jurisdiction, complexity, Acadia, France, civil law, 17th century, 18th century, legal pluralism
During the second half of the 17th century of French formally institutionalized colonial power in Acadia, the province was in an interesting state of jurisdictional complexity insofar as French colonists were concerned. While native Amerindians, mostly Malecites and Micmawqs, carried their precolonial political order and jurisdictional organisation without almost any interference of the colonial power, imported normative systems derived from feudalism, the Catholic Church, French colonial order, French provincial customs and family organisation were juxtaposed and interacted, each of them were a well-known part of the Western legal tradition. Yet—and this is the most interesting—the state power, which was prevalent on the books, was virtually completely absent or ineffective during this period. As a result, Acadia could thus provide an interesting example of “critical” (the Roderick Macdonald’s formulation) or “radical” (the Jacques Vanderlinden’s formulation) legal plural-ism, both located outside of any specific state system, though without excluding law from the policy of the social landscape.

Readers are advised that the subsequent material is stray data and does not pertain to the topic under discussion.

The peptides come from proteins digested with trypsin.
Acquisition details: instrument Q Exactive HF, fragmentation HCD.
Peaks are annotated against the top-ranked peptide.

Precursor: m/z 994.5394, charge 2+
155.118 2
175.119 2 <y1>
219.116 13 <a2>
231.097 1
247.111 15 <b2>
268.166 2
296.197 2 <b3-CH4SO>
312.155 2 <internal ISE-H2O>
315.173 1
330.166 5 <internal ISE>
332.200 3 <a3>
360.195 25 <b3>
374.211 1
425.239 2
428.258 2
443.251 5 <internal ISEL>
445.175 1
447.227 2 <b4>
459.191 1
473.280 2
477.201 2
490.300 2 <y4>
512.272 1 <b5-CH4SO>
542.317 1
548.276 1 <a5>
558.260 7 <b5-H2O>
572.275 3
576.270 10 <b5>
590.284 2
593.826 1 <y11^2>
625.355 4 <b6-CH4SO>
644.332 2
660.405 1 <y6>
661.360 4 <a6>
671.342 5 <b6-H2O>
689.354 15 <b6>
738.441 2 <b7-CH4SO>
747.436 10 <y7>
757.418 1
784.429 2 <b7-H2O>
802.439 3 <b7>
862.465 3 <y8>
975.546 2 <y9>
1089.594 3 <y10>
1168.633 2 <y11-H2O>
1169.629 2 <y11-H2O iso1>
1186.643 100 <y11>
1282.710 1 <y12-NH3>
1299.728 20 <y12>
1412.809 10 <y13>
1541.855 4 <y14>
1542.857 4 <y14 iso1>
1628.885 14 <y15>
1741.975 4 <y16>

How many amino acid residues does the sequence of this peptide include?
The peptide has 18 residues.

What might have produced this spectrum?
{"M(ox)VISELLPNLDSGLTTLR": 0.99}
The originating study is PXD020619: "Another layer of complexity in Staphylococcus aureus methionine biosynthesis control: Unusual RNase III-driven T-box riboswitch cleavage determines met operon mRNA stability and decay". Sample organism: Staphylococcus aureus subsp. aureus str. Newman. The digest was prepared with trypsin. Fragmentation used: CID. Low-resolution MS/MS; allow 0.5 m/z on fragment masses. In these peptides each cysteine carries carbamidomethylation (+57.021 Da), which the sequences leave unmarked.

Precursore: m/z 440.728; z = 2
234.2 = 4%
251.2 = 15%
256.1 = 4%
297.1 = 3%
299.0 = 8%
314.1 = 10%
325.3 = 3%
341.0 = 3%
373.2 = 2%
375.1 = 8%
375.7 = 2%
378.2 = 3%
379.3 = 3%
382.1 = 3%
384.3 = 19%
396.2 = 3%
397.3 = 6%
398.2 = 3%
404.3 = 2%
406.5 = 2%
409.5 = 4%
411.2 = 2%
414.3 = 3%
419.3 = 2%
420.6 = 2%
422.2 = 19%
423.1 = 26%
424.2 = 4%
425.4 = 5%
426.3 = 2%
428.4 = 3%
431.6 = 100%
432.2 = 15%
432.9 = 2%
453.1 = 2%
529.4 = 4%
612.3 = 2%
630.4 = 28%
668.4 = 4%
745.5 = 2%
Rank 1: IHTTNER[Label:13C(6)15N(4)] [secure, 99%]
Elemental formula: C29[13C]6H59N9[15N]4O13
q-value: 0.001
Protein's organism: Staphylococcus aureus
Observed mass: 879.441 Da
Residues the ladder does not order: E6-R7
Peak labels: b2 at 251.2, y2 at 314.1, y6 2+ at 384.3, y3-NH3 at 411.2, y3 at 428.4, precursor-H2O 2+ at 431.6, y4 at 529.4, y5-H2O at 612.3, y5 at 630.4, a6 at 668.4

French Jurisdictional Complexity on the Fringe— Acadia 1667-1710,
12 J. Civ. L. Stud.
Available at: https://digitalcommons.law.lsu.edu/jcls/vol12/iss1/3